Fell on Uneven Pavement at a Gas Station and Broke My Ankle...
I pulled up to a gas pump to get gas for my car. I stepped out of my car onto uneven pavement (where the concrete met the asphalt the concrete was higher and the asphalt had a dip). I rolled my ankle and fell, hitting the island curbing and breaking my wrist.
I definitely broke my wrist and possibly my ankle. Does the gas station business owner have any responsibility?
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ANSWER for "Fell on Uneven Pavement at a Gas Station and Broke My Ankle...":
Dana (Mesa, AZ):
It appears your injury occurred while still on the gas station’s property. If that is the case you do have a claim against the owners, and subsequently, their insurance company. If the gas station is one of a major chain you can always go online and contact the station’s corporate office to report your injury.
Continue your treatment. Waiting can only exacerbate your wrist and ankle’s injuries.
Once a claim is filed you will be contacted by an insurance company Claims Adjuster. Her job is to investigate the claim. Once her investigation is completed she should agree to reimburse you for the medical bills you've already paid, and those you may incur in the future.
In addition to your medical bills, submit all of your out of pocket expenses, such as bandages, prescription and over the counter medications, and proof of any lost wages.
When the Claims Adjuster contacts you she will ask you for permission to record your statement. This is standard procedure. Don’t hesitate to give her a complete description of your injuries. Don’t embellish the facts. Tell it like it is and your claim will proceed smoothly.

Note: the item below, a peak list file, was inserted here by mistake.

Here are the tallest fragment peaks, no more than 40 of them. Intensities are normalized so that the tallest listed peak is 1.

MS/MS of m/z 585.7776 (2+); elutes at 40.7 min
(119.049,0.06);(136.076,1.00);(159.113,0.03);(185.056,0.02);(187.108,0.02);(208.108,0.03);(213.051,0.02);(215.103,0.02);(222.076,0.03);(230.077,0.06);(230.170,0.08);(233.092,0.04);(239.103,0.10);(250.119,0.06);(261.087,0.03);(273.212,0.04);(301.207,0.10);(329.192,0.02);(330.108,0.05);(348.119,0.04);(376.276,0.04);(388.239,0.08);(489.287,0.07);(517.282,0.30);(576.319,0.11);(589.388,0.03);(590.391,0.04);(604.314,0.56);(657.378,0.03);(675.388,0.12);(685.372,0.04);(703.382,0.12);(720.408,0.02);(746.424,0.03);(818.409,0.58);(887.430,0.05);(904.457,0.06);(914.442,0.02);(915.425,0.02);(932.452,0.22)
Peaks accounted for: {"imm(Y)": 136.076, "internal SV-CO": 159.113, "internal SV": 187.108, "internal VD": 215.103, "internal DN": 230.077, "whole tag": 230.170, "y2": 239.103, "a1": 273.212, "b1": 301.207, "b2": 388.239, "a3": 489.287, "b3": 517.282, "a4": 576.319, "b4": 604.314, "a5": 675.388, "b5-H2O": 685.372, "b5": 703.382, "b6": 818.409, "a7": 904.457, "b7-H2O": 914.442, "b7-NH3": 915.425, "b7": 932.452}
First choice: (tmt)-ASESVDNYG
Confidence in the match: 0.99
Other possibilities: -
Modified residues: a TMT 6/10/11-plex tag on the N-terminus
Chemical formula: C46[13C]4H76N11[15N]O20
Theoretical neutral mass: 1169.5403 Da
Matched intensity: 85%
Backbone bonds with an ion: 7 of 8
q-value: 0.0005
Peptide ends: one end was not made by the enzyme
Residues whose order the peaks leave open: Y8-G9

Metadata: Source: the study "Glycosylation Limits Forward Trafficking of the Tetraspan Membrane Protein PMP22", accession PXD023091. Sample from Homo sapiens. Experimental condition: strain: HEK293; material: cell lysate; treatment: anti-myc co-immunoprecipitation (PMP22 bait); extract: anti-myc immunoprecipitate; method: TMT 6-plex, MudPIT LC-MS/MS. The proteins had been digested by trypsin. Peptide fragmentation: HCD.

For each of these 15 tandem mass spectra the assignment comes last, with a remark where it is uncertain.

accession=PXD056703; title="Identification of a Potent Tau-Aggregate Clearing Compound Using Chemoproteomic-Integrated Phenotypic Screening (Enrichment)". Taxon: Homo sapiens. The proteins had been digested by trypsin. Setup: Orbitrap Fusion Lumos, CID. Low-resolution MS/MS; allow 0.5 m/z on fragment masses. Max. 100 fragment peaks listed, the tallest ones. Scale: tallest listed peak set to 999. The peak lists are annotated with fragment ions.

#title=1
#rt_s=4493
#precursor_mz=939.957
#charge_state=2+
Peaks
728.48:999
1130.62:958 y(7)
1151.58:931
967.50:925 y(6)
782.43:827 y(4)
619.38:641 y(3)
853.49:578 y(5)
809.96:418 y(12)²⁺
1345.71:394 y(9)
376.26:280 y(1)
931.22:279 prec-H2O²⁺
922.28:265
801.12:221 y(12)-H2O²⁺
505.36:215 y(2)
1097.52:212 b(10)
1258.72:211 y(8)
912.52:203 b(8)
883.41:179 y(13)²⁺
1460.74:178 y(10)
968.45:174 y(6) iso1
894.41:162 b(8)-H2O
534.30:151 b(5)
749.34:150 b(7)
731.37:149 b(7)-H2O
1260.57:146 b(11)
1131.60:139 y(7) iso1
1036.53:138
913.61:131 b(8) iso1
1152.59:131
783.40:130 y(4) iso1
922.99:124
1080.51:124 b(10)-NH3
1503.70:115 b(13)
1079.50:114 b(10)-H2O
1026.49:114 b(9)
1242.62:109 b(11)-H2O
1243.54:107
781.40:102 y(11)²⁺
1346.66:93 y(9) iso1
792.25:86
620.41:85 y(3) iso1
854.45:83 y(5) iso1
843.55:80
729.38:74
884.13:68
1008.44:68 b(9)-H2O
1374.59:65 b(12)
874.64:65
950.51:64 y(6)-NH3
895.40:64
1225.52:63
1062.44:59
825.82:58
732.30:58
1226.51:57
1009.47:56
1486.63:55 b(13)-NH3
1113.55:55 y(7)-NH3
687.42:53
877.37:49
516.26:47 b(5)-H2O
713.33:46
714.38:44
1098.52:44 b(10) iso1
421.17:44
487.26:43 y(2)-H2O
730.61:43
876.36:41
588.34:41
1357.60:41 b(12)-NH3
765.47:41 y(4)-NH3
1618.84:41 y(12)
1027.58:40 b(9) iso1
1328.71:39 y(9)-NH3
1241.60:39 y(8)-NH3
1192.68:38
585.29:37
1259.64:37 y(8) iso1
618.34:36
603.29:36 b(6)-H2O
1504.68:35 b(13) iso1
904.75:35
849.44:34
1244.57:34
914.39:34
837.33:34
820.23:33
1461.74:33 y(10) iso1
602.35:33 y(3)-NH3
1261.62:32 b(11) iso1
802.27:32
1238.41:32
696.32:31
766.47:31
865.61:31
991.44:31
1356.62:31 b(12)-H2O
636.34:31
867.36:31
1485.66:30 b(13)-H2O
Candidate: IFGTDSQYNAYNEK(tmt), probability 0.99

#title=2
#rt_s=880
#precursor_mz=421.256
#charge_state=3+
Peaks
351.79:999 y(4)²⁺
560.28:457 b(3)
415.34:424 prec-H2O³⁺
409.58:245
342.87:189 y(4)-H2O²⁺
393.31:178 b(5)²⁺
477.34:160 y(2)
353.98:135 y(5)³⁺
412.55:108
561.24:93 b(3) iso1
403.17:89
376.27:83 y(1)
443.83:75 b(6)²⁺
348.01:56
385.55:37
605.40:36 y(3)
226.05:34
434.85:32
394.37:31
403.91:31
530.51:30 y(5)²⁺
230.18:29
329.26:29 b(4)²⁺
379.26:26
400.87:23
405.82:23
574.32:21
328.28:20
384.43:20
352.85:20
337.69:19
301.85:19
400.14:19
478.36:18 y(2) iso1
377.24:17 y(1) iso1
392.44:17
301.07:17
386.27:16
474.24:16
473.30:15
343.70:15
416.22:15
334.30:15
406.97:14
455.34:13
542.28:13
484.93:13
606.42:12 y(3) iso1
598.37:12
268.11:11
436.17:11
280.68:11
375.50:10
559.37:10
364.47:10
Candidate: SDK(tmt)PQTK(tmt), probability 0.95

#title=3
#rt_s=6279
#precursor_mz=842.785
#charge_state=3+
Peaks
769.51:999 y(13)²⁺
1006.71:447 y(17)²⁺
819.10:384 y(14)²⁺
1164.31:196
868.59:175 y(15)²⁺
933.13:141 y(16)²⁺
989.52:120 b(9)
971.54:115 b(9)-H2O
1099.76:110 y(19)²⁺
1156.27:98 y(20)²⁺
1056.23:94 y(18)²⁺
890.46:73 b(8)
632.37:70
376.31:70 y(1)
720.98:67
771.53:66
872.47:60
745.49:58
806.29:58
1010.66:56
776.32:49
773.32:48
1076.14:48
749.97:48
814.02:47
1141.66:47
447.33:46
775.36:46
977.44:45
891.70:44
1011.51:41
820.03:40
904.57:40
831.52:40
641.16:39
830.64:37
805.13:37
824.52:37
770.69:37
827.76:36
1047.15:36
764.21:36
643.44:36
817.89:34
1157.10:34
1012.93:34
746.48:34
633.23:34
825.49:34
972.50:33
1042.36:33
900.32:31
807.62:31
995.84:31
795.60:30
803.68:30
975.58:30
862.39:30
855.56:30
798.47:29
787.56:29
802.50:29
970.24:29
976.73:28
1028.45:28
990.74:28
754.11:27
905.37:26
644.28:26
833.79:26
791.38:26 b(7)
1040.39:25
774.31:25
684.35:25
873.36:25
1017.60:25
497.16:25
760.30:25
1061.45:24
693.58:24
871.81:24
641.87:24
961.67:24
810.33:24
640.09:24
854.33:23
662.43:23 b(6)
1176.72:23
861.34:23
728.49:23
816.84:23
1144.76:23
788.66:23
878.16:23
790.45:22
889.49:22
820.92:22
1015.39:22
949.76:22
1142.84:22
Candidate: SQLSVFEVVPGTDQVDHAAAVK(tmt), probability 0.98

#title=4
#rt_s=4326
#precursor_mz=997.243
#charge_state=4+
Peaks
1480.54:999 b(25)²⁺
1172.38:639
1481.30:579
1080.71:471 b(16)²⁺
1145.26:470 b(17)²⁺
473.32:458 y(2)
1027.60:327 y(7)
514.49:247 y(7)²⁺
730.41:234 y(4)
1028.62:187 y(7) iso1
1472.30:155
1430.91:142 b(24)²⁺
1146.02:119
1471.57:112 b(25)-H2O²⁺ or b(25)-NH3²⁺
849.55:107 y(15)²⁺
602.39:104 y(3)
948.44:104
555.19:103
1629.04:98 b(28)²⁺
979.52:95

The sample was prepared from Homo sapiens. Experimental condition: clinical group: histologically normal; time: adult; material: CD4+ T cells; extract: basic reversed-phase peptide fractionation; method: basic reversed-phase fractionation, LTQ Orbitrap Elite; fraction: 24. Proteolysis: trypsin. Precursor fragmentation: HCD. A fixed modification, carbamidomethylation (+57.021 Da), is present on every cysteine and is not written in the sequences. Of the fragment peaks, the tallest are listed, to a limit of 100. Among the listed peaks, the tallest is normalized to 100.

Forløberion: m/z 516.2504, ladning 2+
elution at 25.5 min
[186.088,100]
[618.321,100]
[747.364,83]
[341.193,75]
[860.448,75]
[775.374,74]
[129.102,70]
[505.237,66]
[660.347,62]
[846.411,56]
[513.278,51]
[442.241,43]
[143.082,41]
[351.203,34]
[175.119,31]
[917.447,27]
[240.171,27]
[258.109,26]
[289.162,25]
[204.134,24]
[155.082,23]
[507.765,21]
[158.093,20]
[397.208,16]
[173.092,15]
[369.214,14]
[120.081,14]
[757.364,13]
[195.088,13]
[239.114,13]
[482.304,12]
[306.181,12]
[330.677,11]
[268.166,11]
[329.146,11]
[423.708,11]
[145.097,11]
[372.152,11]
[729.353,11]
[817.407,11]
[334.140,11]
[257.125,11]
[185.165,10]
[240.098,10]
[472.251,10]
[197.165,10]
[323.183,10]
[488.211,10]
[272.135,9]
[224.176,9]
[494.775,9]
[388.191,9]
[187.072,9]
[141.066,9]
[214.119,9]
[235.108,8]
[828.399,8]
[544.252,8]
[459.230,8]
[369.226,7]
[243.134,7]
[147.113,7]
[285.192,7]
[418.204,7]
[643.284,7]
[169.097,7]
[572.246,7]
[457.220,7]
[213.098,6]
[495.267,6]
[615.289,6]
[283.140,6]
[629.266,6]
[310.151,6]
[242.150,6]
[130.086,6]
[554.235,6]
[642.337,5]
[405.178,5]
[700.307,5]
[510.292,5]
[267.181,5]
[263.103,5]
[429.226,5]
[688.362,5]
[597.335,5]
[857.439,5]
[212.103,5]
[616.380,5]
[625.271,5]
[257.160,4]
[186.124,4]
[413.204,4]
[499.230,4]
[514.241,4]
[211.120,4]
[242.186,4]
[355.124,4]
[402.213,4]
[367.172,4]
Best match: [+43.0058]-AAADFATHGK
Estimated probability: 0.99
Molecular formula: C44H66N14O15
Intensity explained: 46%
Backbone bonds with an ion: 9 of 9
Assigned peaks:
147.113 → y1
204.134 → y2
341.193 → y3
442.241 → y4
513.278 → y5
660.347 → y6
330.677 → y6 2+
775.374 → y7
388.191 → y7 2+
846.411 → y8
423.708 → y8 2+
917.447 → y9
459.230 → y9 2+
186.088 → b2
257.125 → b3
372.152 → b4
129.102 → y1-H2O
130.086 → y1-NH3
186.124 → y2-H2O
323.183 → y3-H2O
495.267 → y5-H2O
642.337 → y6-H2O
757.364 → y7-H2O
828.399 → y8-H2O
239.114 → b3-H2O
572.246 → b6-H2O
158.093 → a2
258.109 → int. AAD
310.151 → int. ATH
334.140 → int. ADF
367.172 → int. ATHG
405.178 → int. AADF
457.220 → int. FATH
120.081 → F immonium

When your treatment is nearing an end it will be time for you to negotiate a final settlement. The settlement should include payment for all we set out above, but should also include an additional amount for your pain and suffering.
Approximating an amount for pain and suffering is subjective. You can rely on the often used multiplier process. In this case take your medical bills, called “Hard Costs”, and multiply them by three.
The total should be the amount you will demand as total settlement of your claim. The multiplier will include all bills, expenses, lost wages and pain and suffering.
The above is general information. Laws change frequently, and across jurisdictions. You should get a personalized case evaluation from an attorney licensed in your state. Find a local attorney to give you a free case review here, or call (888) 647-2490.
Best of luck,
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